Except for four flight attendants, the plane was completely empty. I laughed aloud and turned to our British joker who had predicted this. The crew led us to our assigned seats, and the British man was unable to convince them that they should let us sit in business class. Matt and I took bets on whether or not they'd still close the curtains between economy and business. They still did. They allowed us to spread rows so that we each had our own row and said we could lay down across the seats. We were so thankful for the opportunity. It was now two in the morning in Phnom Penh, and we needed to get some shut-eye.

They went through the safety video, and the young, male flight attendant laughed along with our jokes. Matt and I considered doing a time-lapse where we would set up the camera in the front of the plane, then sit in every seat and have a silly animation. We decided not to inquire.

We were offered beverages. They didn't have ginger ale, but they did have complimentary "wine, beer, rum, gin, vodka, beer?" offered the flight attendant. Well, a whiskey and coke it is. It'll put me right out. We enjoyed our beverages and pretzels, then were immediately served dinner of chicken, penne pasta, bean salad and pineapple upside down cake. We were offered another drink with dinner, and I opted for some tea. He said it was okay if I had two if I wanted. What is this wonderful place?! Matt and I made the most of the situation. You can't turn down a flight attendant feeling this generous.

After dinner, they turned the lights low and the four of us took our three pillows and blankets each and made ourselves comfortable across our rows. I slept like a rock. The next thing I knew, I was being tapped and handed a hot towel. I bid our friendly flight attendant a good morning and he laughed aloud and offered me some juice. Um, yes, I would like some juice.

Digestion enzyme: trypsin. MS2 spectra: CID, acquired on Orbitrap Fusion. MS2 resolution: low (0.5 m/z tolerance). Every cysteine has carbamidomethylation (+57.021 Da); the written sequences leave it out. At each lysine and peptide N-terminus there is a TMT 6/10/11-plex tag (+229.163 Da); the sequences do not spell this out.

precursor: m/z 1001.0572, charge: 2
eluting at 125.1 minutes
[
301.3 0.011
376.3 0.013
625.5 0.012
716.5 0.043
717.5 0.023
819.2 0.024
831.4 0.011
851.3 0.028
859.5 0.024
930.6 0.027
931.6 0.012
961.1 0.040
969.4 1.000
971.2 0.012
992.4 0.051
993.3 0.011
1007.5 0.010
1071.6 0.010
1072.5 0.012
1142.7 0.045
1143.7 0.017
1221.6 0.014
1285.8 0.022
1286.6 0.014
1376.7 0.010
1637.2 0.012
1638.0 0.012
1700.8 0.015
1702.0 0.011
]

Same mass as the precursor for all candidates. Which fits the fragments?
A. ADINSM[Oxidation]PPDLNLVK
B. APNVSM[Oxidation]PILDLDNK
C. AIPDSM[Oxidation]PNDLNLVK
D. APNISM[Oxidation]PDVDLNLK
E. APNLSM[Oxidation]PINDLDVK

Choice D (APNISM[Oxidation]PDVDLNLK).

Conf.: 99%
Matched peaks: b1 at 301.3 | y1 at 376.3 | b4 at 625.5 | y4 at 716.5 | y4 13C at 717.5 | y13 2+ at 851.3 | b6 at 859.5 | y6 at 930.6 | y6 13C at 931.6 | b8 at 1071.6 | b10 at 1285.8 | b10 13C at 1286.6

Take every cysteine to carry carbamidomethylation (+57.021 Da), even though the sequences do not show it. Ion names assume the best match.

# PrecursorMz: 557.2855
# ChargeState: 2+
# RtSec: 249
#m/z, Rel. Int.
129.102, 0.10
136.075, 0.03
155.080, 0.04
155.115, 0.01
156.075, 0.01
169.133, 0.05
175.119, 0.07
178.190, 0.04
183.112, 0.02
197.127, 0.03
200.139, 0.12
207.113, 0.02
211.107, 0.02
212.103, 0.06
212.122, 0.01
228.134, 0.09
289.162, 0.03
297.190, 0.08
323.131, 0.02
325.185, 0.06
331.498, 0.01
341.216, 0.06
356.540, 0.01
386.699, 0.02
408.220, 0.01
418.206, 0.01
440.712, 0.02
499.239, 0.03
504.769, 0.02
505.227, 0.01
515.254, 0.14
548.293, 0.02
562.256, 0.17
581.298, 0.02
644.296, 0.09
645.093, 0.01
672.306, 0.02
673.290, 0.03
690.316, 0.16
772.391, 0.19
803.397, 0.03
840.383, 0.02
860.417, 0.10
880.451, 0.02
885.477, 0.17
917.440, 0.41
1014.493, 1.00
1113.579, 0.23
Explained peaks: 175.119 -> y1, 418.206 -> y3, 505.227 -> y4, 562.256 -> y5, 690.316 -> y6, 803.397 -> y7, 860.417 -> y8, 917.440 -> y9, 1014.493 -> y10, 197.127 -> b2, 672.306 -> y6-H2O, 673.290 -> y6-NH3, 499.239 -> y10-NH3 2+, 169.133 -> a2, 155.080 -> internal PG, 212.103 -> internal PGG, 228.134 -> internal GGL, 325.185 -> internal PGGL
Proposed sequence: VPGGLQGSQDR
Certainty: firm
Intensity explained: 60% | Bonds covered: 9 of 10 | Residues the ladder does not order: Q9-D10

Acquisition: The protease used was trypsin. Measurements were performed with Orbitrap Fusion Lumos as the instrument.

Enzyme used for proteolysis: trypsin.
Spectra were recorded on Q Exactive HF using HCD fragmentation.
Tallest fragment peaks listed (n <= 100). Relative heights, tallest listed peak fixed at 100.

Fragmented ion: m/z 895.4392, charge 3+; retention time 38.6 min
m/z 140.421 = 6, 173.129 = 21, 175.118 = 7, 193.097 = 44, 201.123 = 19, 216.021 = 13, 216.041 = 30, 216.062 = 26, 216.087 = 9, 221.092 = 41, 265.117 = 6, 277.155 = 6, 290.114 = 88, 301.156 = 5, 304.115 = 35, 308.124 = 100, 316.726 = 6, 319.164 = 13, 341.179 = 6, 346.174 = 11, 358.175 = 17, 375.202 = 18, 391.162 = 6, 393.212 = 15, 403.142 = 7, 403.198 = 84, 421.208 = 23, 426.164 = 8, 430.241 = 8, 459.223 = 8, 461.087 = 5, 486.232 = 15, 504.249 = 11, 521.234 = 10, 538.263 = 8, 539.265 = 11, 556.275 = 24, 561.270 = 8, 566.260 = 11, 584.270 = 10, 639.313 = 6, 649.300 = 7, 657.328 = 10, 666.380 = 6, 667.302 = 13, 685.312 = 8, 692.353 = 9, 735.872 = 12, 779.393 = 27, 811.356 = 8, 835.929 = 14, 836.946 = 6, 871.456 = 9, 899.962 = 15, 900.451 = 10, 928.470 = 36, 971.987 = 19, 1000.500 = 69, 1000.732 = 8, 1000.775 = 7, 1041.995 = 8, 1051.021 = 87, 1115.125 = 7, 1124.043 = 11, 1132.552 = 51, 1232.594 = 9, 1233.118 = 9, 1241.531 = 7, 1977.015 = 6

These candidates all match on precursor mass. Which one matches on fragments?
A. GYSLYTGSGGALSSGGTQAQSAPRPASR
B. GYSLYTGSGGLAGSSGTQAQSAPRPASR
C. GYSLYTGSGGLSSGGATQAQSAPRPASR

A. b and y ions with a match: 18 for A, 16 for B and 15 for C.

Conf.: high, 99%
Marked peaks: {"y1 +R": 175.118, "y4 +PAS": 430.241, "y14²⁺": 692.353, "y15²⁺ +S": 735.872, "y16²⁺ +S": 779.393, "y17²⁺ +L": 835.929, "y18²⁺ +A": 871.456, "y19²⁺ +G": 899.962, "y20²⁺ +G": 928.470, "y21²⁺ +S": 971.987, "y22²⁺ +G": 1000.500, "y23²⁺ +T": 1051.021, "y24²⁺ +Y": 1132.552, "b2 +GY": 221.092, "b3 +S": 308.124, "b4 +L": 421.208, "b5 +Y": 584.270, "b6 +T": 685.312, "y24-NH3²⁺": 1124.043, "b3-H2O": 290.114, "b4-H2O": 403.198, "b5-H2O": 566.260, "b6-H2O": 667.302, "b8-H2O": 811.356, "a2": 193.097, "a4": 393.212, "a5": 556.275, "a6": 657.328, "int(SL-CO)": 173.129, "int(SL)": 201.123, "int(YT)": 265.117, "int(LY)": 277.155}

The plane landed and Matt and I decided it would be funny if we hurriedly collected our things and stood in the aisle impatiently. It lost some of its humor when our British friend did just that and stood at the front of the plane past business class to wait. He was serious.

We were so tired and now groggy from our nap. All we wanted to do was collapse. We still had to make it to our hotel. It was 11:30pm now, and the airport was completed deserted. We walked down long hallways and through the empty terminal without meeting a single person. We finally got to immigration where we found a group of six workers talking and laughing. When they spotted us they all stopped in their tracks.

We were confronted by a big, African man who demanded to know our flight number. We gave it to him, and he said he was only asking because the flight wasn't on his list. "Was it private?" he asked referring to our plane. "No. Well, kind of." I replied confusing him further. "Are you diplomats?" "Negative," I said.

He shrugged, eyeing us, then pointed us through the South African passport line. "No one else is here. You can just head through." We easily got through immigration after they found the stamp they needed and went to find our single bag going around the carousel. We were the laughing stock of the entire Johannesburg airport. No one could figure out how we got our private jet here. Our two comrades were long gone.

We found a helper to lead us around the empty airport to get rands and a taxi to our hotel. The taxi ride was pretty quick, and we were at our hotel in no time. They had a sign out front that read, "we're famous for our apples." Seemed like a good place for us. They had apples at the front desk, but we had no interest in food, only sleep.

We crashed out in the comfiest, fluffiest bed we had ever been in, and didn't wake up until...well, 3am. Thank you, jet lag.